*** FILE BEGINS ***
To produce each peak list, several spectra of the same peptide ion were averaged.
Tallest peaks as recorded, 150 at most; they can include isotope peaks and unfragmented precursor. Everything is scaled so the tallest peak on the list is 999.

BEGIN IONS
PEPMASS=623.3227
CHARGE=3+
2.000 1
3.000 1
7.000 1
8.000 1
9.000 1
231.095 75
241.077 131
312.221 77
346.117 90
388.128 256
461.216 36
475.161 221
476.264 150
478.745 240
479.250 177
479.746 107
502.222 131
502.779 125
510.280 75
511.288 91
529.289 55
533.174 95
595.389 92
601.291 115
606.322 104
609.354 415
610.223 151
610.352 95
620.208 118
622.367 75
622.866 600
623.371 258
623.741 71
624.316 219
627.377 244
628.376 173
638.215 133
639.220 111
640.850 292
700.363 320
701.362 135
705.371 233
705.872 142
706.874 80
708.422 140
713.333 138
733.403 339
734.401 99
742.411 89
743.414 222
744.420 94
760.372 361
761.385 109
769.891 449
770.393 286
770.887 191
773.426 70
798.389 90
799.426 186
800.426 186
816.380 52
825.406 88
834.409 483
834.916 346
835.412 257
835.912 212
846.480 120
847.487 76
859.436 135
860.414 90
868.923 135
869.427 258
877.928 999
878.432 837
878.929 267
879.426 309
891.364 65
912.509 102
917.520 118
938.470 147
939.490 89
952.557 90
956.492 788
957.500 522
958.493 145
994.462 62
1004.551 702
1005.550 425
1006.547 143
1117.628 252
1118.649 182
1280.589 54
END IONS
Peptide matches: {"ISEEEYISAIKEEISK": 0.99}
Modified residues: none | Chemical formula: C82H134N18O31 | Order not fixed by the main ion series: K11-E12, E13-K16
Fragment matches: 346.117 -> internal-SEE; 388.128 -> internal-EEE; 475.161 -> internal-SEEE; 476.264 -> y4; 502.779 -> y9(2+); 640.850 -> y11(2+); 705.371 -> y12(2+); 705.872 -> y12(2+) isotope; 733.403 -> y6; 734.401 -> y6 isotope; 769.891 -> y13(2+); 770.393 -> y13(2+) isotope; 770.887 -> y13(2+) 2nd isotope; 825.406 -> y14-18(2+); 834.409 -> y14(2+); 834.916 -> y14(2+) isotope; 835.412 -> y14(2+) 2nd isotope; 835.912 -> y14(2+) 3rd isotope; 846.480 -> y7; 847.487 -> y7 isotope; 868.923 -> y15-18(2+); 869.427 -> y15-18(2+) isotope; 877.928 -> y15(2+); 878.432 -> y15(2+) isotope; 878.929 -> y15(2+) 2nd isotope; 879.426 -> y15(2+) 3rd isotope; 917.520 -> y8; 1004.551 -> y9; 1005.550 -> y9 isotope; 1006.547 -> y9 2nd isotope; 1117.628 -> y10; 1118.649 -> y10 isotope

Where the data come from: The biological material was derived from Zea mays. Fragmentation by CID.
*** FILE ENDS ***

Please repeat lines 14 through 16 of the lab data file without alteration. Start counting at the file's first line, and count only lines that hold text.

346.117 90
388.128 256
461.216 36